There it is- a nasty orange-red spot right on the neck band of an otherwise snowy alb. How did it get there? How can you get it out? Rust around a sink drain is one thing- tough chemicals and scrubbing can be applied- but textiles are a tricky business. The best thing of course is to remove the CAUSE of rust on fabric which is metal + moisture in close proximity to fabric. A second’s worth of prevention can prevent an hour’s work later on. Safety pins or common pins, corsage pins from weddings, sewing needles and the like must never be left in a garment. Keep them dry and away from cloth in a closed plastic box in a drawer away from moisture. If possible, try to control humidity in the sacristy with a dehumidifier in summer months, or air-conditioning or circulating the air- a conservation tip for textiles in general. Avoid those big zip-up heavy plastic clothing storage bags like the plague- they make their own mini-environment inside, complete with moisture in humid months. Metal morses and chains (neckline closures) on copes, snaps, hooks, pins, etc. will merrily rust inside these things. Want to keep out light which fades and dust? Cheap cotton or unbleached muslin bags, which take about 5 minutes to run up on a machine are a much better and actually cheaper safe option.
Pins should not be used to keep garments from falling off hangers. Wooden or plastic clothespins with metal springs should not be used to hang up any textile. Wire hangers which are old and losing their coating should be thrown away. In fact any garment or textile hung up should have padding around a wire coat hanger, especially in the shoulders and neckline. The best storage for chasubles and vestments is flat storage in a roomy clothes press, for this method puts no stress on shoulders and necklines- but many newer sacristies do not have these so sacristans opt to hang vestments vertically in closets on hangers. Plastic-coated hangers or resin hangers which have great sloped, natural-shaped shoulder contours are available from Almy’s catalogue and many other church supplies catalogues for a reasonable price. Copes and chasubles benefit greatly from this style of hanger. Those in the photos above come from Vanpoulles (UK) and Slabbinck.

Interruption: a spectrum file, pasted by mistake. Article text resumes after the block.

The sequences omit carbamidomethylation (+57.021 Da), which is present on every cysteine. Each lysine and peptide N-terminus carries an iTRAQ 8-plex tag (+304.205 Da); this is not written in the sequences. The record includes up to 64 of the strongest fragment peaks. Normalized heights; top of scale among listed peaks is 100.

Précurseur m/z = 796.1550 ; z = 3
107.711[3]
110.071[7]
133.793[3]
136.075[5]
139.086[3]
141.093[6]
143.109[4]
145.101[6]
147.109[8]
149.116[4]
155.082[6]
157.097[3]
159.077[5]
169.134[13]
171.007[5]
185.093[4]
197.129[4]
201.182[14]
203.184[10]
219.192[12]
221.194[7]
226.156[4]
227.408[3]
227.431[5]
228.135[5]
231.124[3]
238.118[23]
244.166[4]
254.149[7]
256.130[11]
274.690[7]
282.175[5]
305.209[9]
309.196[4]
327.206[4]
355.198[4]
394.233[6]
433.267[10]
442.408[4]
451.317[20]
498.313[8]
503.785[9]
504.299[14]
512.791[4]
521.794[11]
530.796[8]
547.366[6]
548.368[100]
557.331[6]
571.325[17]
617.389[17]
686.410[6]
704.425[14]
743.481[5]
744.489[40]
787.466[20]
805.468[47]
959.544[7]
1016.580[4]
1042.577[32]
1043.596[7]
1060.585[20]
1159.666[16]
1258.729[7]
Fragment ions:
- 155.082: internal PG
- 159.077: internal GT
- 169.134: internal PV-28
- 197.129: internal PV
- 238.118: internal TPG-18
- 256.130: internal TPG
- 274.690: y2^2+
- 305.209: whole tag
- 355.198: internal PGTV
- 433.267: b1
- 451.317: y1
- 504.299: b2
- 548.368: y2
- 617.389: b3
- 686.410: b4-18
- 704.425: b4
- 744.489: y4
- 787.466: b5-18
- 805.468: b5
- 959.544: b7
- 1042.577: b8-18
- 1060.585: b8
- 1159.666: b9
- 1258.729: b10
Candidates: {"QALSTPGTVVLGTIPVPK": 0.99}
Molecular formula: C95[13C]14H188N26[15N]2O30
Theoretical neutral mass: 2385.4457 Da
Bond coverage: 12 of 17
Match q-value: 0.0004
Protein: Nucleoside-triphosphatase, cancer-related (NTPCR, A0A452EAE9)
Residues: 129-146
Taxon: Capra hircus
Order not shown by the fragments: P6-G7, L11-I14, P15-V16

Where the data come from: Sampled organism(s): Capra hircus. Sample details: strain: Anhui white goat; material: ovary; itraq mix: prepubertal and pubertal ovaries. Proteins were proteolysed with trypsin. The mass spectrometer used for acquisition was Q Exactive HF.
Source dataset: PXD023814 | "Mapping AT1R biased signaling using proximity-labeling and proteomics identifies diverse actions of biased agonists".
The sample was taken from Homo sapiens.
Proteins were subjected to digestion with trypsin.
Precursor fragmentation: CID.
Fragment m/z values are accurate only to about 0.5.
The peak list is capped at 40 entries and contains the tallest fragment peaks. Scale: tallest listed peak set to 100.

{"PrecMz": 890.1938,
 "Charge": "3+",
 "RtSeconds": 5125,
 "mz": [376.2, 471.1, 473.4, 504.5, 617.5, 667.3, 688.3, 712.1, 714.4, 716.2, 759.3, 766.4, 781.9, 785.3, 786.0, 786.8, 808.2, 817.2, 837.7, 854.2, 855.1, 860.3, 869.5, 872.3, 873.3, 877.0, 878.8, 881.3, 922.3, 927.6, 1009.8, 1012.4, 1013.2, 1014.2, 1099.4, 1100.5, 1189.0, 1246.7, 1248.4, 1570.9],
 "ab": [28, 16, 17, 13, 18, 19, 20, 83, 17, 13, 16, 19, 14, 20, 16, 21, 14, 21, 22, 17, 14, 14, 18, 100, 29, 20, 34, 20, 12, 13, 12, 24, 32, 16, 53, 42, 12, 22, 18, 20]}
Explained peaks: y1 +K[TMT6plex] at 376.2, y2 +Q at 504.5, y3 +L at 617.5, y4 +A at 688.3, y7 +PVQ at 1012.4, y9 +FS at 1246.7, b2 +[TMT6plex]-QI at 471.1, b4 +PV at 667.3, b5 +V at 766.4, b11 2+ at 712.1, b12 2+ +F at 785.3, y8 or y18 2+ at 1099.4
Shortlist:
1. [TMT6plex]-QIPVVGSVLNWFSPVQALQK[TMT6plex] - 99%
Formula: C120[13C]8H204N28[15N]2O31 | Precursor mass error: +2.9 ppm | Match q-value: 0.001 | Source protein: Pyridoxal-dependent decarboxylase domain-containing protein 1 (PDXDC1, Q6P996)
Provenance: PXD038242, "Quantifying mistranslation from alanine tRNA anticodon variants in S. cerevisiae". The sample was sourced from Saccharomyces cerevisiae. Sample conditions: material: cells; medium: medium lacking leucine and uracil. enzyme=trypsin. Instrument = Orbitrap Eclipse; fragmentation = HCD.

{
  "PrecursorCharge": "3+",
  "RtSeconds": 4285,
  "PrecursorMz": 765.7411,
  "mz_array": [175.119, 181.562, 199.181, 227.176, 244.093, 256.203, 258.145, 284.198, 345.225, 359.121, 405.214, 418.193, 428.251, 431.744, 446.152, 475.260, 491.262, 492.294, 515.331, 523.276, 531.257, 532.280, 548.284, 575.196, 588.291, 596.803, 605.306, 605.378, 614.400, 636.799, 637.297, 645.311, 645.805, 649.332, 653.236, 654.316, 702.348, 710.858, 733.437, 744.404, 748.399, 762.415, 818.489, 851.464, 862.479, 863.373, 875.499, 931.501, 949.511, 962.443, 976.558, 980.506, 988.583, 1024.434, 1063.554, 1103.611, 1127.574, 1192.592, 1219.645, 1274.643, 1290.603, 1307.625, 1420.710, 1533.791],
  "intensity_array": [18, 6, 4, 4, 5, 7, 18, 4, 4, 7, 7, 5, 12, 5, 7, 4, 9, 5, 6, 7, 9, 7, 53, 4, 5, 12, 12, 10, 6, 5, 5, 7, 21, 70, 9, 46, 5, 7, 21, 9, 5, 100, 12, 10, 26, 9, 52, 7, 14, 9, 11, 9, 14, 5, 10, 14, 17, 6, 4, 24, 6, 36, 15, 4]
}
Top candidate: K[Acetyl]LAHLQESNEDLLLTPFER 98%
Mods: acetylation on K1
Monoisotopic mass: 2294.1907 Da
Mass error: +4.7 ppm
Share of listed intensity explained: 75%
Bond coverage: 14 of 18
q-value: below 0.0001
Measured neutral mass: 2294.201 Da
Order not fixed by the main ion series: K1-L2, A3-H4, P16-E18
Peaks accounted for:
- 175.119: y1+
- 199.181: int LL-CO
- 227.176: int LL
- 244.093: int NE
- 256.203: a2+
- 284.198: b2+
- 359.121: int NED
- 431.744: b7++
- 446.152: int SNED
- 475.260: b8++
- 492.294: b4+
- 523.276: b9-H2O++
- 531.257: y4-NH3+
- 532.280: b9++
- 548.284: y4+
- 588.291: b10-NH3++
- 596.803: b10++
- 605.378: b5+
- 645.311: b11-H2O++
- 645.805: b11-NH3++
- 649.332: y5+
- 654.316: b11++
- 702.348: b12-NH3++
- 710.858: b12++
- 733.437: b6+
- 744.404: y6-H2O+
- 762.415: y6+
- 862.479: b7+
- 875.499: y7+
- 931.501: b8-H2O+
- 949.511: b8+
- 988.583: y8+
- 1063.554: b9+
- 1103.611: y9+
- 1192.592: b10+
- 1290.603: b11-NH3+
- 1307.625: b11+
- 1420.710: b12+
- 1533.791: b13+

Perhaps one of the oldest rust remedies is lemon juice and a little sunlight- and it will often work on whites. Carbona is a product which has also been around for a long time, as has white vinegar and oxalic acid powder. What these things have in common is that they contain a type of acid which will dissolve the rust. What is rust? Rust is a general term for a series of iron oxides, usually red oxides, formed by the reaction of iron or its alloys such as steel with oxygen in the presence of water or air moisture.
Two products which I have used with success are Rust Out and Whink- both are safe for fabrics. Always read the label if there is any doubt- not all rust removers are made for use on fabrics. Lay out your item to be cleaned flat on a white towel. You may need to place a buffer cloth between the stain and the back of a garment so the product and water does not seep through to an under layer of fabric. Using a Q-tip or cotton swab, wet the affected area with a drop of cold water, then apply a little of the product to the rust stain with the Q-tip. Be sure to read the product label carefully even if you feel sure you know what you’re doing before you begin. A little patience is needed- work small and carefully. In a very short time, the rust will begin to dissolve and the red-orange color will fade away. Blot up the residue product with a clean white cloth, then be sure to remove all traces of the product with cold water. Leave the now rustfree item out to dry completely before putting it back in the drawer or closet. My favorite cure for rust is Whink-and it seems the easiest to find in most supermarkets or hardware stores. If there is the slightest doubt, you may wish to try a tiny pinpoint of the product in a seam or unseen place to see how the product will react on that particular textile before going after the rust spot.